In opposing the protective order, petitioner's counsel made it clear that he would not introduce Green's juvenile adjudication as a general impeachment of Green's character as a truthful person but, rather, to show specifically that at the same time Green was assisting the police in identifying petitioner he was on probation for burglary. From this petitioner would seek to show—or at least argue—that Green acted out of fear or concern of possible jeopardy to his probation. Not only might Green have made a hasty and faulty identification of petitioner to shift suspicion away from himself as one who robbed the Polar Bar, but Green might have been subject to undue pressure from the police and made his identifications under fear of possible probation revocation. Green's record would be revealed only as necessary to probe Green for bias and prejudice and not generally to call Green's good character into question.

The trial court granted the motion for a protective order, relying on Alaska Rule of Children's Procedure 23,1 and Alaska Stat. § 47.10.080(g) (1971). 2

Although prevented from revealing that Green had been on probation for the juvenile delinquency adjudication for burglary at the same time that he originally identified petitioner, counsel for petitioner did his best to expose Green's state of mind at the time Green discovered that a stolen safe had been discovered near his home. Green denied that he was upset or uncomfortable about the discovery of the safe. He claimed not to have been worried about any suspicions the police might have been expected to harbor against him, though Green did admit that it crossed his mind that the police might have thought he had something to do with the crime.

Defense counsel cross-examined Green in part as follows:

'Q. Were you upset at all by the fact that this safe was found on your property?

'A. No, sir.

'Q. Did you feel that they might in some way suspect you of this?

'A. No.

'Q. Did you feel uncomfortable about this though?

'A. No, not really.

'Q. The fact that a safe was found on your property?

'A. No.

'Q. Did you suspect for a moment that the police might somehow think that you were involved in this?

'A. I thought they might ask a few questions is all.

'Q. Did that thought ever enter your mind that you—that the police might think that you were somehow connected with this?

'A. No, it didn't really bother me, no.

'Q. Well, but . . ..

'A. I mean, you know, it didn't—it didn't come into my mind as worrying me, you know.

'Q. That really wasn't—wasn't my question, Mr. Green. Did you think that—not whether it worried you so much or not, but did you feel that there was a possibility that the police might somehow think that you had something to do with this, that they might have that in their mind, and that you . . ..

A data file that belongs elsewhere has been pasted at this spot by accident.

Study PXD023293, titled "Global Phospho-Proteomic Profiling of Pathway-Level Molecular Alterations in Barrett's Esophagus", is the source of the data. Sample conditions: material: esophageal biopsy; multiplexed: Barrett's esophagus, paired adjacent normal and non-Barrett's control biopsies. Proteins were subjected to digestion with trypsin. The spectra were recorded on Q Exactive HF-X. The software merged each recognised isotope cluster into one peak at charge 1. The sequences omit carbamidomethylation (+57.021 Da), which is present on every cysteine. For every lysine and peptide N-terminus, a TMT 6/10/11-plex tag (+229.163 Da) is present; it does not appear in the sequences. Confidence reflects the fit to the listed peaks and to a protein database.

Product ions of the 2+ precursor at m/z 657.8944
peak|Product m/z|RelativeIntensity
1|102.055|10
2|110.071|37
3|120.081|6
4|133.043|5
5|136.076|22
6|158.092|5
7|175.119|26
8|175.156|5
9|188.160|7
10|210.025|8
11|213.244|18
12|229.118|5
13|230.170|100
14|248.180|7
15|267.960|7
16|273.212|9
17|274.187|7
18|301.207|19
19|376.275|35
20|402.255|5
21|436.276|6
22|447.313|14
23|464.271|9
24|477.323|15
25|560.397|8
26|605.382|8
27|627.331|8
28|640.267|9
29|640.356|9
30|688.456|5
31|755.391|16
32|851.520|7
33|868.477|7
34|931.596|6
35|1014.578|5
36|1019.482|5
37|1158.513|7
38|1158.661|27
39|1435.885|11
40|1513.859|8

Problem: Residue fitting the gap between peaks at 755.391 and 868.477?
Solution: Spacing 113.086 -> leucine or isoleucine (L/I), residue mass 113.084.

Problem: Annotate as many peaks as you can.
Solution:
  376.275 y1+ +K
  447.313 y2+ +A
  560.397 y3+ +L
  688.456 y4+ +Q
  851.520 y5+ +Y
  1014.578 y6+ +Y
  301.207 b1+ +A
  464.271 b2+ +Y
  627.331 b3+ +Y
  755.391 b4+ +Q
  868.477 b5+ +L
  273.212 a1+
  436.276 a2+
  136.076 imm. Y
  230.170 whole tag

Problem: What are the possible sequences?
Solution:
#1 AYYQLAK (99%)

'A. That came across my mind, yes, sir.

'Q. That did cross your mind?

'A. Yes.

'Q. So as I understand it you went down to the—you drove in with the police in—in their car from mile 25, Glenn Highway down to the city police station?

'A. Yes, sir.

'Q. And then went into the investigators' room with Investigator Gray and Investigator Weaver?

'A. Yeah.

'Q. And they started asking you questions about—about the incident, is that correct?

'A. Yeah.

'Q. Had you ever been questioned like that before by any law enforcement officers?

'A. No.

'MR. RIPLEY: I'm going to object to this, Your Honor, it's a carry-on with rehash of the same thing. He's attempting to raise in the jury's mind . . ..

'THE COURT: I'll sustain the objection.'

Since defense counsel was prohibited from making inquiry as to the witness' being on probation under a juvenile court adjudication, Green's protestations of unconcern over possible police suspicion that he might have had a part in the Polar Bar burglary and his categorical denial of ever having been the subject of any similar law-enforcement interrogation went unchallenged. The tension between the right of confrontation and the State's policy of protecting the witness with a juvenile record is particularly evident in the final answer given by the witness. Since it is probable that Green underwent some questioning by police when he was arrested for the burglaries on which his juvenile adjudication of delinquency rested, the answer can be regarded as highly suspect at the very least. The witness was in effect asserting, under protection of the trial court's ruling, a right to give a questionably truthful answer to a cross-examiner pursuing a relevant line of inquiry; it is doubtful whether the bold 'No' answer would have been given by Green absent a belief that he was shielded from traditional cross-examination. It would be difficult to conceive of a situation more clearly illustrating the need for cross- examination. The remainder of the cross-examination...